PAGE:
The name Mark Donaldson may mean something to you. In January 2009, the Victoria cross medal was given to Mark for acts of bravery at war. It was awarded for the first time in Australia for 40 years. Quite remarkable really. Mark was a SAS soldier serving in Afghanistan fighting for his country and his convoy came under heavy fire from Taliban militants.
But what he did next was extraordinary. It was September 2008, and he risked his own life. He saw an Afghani interpreter lying on the ground, and Mark ran across 80 metres of open ground, while being fired upon. He carried this interpreter to safety. This courageous deed saved the man’s life. Mark Donaldson was asked why he did such a thing. And he humbly replied “I’m a soldier. It’s instinct and it’s natural .. I just saw him there. I went over there and got him. That was it”.
What You Can Do with your Life
Now, that is not natural behaviour for an average person. By any stretch of the imagination, what that trooper did was brave, unselfish, and amazing. He risked his own life to save another man who had no hope against enemy fire.
There are three things you can do with your life:
- you can waste it
- you can spend it, or
- you can invest it.
The best use of your life is to invest your life in something that will outlast it. For our men and women in combat, they are investing their life and years in defence of their country – to save lives, even putting their own lives at risk. Some, of course, are killed. The worst thing you can do is to live simply for today and to live for yourself.
I love what the New Testament says from the mouth of Paul the apostle. In Philippians 2:3-4, he writes, “Do nothing out of selfish ambition or vain conceit, but in humility consider others better than yourselves. Each of you should look not only to your own interests but also to the interests of others.”
Genuinely Loving Others
In other words, be genuinely concerned about others. Our world and local community is in desperate need of people prepared to genuinely love others, putting others before themselves. Things happen when you’re genuinely concerned about others.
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- First of all, you begin to forget your own problems. We seldom realise that. We think that when I’m having trouble, I need to do something just for me, something extravagant, or indulgent. But that’s not the answer. The Bible teaches us, and psychologists are learning that the quickest way to get rid of our troubles is to become involved in helping someone else. The prophet Isaiah knew that a long time ago.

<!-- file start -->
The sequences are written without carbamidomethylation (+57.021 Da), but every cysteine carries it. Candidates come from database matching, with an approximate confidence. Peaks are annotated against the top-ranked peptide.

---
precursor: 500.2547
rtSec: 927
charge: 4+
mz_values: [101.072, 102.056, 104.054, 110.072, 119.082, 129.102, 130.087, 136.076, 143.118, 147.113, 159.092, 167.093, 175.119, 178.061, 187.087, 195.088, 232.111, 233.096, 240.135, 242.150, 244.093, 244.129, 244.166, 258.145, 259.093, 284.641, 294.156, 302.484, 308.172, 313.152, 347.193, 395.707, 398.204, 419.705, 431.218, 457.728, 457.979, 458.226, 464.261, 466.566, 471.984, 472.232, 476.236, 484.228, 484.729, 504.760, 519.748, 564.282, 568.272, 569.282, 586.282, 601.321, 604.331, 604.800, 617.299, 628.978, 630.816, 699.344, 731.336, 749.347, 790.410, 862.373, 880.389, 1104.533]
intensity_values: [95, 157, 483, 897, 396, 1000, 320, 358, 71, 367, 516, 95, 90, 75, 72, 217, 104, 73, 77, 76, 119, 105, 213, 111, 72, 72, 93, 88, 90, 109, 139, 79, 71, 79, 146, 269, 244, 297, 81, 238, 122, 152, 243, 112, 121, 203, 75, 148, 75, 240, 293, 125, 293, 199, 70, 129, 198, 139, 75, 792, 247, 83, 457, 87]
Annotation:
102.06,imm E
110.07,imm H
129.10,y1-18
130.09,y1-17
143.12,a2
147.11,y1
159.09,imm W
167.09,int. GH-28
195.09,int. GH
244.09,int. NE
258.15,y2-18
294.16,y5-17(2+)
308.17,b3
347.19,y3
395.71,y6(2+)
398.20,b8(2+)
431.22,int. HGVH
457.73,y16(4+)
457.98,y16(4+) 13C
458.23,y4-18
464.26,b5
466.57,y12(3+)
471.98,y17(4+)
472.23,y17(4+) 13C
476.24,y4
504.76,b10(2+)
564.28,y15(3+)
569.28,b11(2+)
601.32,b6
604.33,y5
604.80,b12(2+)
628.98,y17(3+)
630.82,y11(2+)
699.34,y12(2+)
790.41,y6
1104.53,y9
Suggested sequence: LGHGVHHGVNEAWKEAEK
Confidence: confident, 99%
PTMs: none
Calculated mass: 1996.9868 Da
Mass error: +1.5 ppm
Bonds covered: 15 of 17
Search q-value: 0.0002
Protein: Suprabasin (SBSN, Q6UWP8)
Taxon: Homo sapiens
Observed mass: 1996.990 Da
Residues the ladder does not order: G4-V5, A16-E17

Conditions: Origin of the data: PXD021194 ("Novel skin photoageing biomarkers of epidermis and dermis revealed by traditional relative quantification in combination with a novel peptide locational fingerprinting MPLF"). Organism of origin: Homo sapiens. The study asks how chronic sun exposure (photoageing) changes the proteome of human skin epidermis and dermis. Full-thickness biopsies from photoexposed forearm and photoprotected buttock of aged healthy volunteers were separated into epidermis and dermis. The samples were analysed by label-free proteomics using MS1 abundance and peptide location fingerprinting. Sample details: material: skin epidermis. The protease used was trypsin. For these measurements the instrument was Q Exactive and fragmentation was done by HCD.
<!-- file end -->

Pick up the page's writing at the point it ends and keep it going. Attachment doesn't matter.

Isaiah 58:10-12 says, “If you spend yourselves on behalf of the hungry and satisfy the needs of the oppressed, then your light will rise in the darkness, and your night will become like the noonday. The Lord will guide you always; He will satisfy your needs…and…strengthen your frame.”
- Secondly, when you’re genuinely concerned about others, you’ll find that when you’re in trouble, others will be good friends to you. They respect you and are grateful for what you did, and will want to reciprocate your actions by offering to help you. And that’s very nice.
Finding One of the Great Secrets
There is an amazing scene at the end of the 1996 movie Marvin’s Room. Bessie, played by Diane Keaton, has cared for her ill father and her aunt for 20 years. After learning that she has leukaemia, she receives a visit from her estranged sister Lee, played by Meryl Streep.
Bessie tells Lee, “I’ve been lucky to have had so much love in my life.” Lee says yes, her father and her aunt really do love her. Bessie seems taken aback for a moment. Her sister doesn’t understand. Bessie doesn’t mean she’s lucky to be loved. She means she is lucky to have had so much love to give to others. You may say, I can’t love everybody or risk my life everyday. No, it’s not possible in your own strength.
But when you surrender your life to Jesus Christ, his love is poured into your life through the Holy Spirit. It’s he who does the impossible. You may not feel like living for others, or loving others in a genuine way—but God can do it for you. That’s the essence of Christianity.
In his book Mere Christianity, C.S. Lewis wrote:
Do not waste your time bothering whether you ‘love’ your neighbour—act as if you did. As soon as we do this, we find one of the great secrets. When you are behaving as if you loved someone, you will presently come to love him. If you injure someone you dislike, you will find yourself disliking him more. If you do him a good turn, you will find yourself disliking him less.